Tamarind Chutney


via Manjula’s Kitchen

1/2 pound of tamarind
1 cup of sugar
2 cup of boiling water
1 1/2 T of cumin
2 t of salt
1 t of chili powder
1 t pepper
1/2 t of ginger powder


1. Peel the tamarind. The easiest way to do this is to go from end that was attached to the tree. Crack the shell about a centimeter down from that end and pull. The shell should come right off. Now tear the tree-end off the meat, pulling all the stringy pith with it. Painless, right?


2. Break the tamarind into small pieces and put it in the water. Bring it to a boil and then let it simmer for about an hour until some of the water has evaporated and your tamarind is a nice sauce-y consistency.

3. If your tamarind’s seedless, I salute you for finding it. You can skip this step. If not, go through and pull all the seeds out. This is the most boring part so you might want to get a podcast or a friend or something.

4. Stir in all the sugar, salt and spices. Taste it and add more of anything you think you need.

+ Storage and serving: Tamarind chutney can be refrigerated for two to three months thanks to its high sugar content and acidity.

Cheating Chutney Tip:

If you can’t find fresh tamarind or just can’t be bothered going through all those steps, buy apple butter and add everything but the sugar and water and it’ll taste almost identical.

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Laura is a tiny girl who wishes she were a superhero. She likes talking to her grandma on the phone and making things with her hands. Strengths include an impressive knowledge of Harry Potter, the ability to apply sociology to everything under the sun, and a knack for haggling for groceries in Spanish. Weaknesses: Chick-fil-a, her triceps, girls in glasses, and the subjunctive mood. Follow the vagabond adventures of Laura and her bike on twitter [@laurrrrita].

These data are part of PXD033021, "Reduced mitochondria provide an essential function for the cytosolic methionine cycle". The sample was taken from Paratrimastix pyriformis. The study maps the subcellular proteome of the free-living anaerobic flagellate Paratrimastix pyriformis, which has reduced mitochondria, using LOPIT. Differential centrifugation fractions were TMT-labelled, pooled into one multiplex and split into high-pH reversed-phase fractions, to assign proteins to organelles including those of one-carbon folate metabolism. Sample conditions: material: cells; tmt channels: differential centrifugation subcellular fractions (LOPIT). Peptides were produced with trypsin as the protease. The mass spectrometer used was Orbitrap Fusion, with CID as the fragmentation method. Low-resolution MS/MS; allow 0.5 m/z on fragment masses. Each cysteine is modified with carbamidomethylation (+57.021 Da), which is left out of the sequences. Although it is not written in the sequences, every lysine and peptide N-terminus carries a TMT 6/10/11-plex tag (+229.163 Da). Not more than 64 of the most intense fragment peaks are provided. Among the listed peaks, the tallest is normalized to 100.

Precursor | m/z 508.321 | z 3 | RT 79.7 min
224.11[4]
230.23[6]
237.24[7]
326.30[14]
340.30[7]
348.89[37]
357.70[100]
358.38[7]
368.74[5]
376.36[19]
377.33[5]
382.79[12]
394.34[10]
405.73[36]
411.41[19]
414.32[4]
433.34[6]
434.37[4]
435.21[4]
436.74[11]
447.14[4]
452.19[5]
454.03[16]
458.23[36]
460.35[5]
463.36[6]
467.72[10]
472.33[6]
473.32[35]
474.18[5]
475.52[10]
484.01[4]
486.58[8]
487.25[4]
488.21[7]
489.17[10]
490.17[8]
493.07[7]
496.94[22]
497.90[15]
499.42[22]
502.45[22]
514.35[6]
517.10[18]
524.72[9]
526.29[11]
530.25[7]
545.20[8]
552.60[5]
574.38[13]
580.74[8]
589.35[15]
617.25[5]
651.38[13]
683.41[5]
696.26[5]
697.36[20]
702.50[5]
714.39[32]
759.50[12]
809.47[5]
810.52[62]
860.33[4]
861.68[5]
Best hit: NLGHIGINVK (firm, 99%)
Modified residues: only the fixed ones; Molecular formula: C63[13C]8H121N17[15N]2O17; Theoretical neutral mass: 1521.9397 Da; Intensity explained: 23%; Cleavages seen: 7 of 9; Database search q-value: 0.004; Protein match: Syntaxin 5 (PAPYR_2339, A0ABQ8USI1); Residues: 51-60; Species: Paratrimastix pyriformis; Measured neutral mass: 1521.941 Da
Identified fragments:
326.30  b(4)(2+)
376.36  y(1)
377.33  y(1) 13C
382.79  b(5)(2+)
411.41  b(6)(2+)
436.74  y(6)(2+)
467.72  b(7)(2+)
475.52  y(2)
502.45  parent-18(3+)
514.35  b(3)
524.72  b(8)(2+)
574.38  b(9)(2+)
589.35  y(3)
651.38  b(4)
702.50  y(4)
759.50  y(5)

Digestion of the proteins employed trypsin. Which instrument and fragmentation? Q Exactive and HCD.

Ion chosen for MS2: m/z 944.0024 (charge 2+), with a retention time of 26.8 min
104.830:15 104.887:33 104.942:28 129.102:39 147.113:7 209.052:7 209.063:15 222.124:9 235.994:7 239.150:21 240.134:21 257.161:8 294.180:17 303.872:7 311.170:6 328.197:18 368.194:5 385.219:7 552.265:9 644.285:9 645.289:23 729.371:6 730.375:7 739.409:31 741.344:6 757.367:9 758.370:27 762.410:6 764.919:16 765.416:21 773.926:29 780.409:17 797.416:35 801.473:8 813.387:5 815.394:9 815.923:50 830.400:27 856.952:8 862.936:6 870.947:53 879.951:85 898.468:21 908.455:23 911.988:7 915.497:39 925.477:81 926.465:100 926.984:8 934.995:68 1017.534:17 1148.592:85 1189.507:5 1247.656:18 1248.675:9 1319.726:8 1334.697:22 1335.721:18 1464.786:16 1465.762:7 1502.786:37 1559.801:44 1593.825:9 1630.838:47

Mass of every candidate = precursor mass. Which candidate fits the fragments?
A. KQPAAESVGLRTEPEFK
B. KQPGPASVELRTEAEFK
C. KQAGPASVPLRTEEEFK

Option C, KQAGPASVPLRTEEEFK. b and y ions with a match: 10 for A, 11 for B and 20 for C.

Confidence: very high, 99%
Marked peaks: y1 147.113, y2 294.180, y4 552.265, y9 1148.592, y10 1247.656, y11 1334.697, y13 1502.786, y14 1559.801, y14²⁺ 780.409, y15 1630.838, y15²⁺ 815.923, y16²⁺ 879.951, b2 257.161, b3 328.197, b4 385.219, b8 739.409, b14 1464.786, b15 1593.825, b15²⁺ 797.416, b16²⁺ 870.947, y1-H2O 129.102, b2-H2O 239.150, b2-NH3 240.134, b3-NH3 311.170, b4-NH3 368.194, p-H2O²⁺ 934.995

Laura has written 308 articles for us.


  1. Grease fires are one of most important reasons why I am fry-phobic. I never thought about naked samosas! My least favorite part about making them is rolling out the dough and attempting to make them pretty. Mind. Blown.

  2. Might be worth mentioning that certain oils are better suited for frying than others. Ideally you want a high smoke point. Vegetable, safflower and canola oils are best for this. And extra virgin olive oil actually has a lower smoke point than virgin olive oil. I usually use safflower which has a smoke point over 500F vs olive oils which get you 420F at best.

  3. remember when you came over to my house and taught me how to not light my skewers on fire on the grill? you are so handy and i appreciate you.
    i want to put all this food in my mouth right now.

  4. Hot damn, I think I have all of these things except for garam masala. Off to the spice market (do those even exist now?)

  5. Those samosas look so amazing I cannot. Definitely filing this recipe away for later.

  6. I just made these! They tasted really good! I added some coriander powder and curry leaves into the mix too.

    They are kind of like aloo tikki, but I prefer this naked samosa name because nudity is good. Also, I found the frying experience, like many of my experiences with naked things, was slightly alarming and everything quickly fell apart in a hot, spitting mess.

    • mmmm those things sound like they’d be really good added!

      my first few pans of these babies fell apart too. it wasn’t til i cranked up the heat and made sure not to touch them until the bottom was really really cooked that they started holding up to the oil bath.

  7. Wow, naked samosas and talk of grease fires (AKA the reason I’m afraid of frying). Why is AS always so relevant to my life?
    *whispers* I hate peas though. I’ll forego the peas… :p

  8. I too once almost burnt my kitchen down attempting to fry pakoras! And then after squealing like a girly girl and being rescued by my roommate, I nearly burnt the whole rest of the house down after some of the hot oil dripped down between the slats of my deck (where the pot had been carried to burn itself out) into a pile of leaves below.

    Oh, pakoras. Dangerous, delicious pakoras.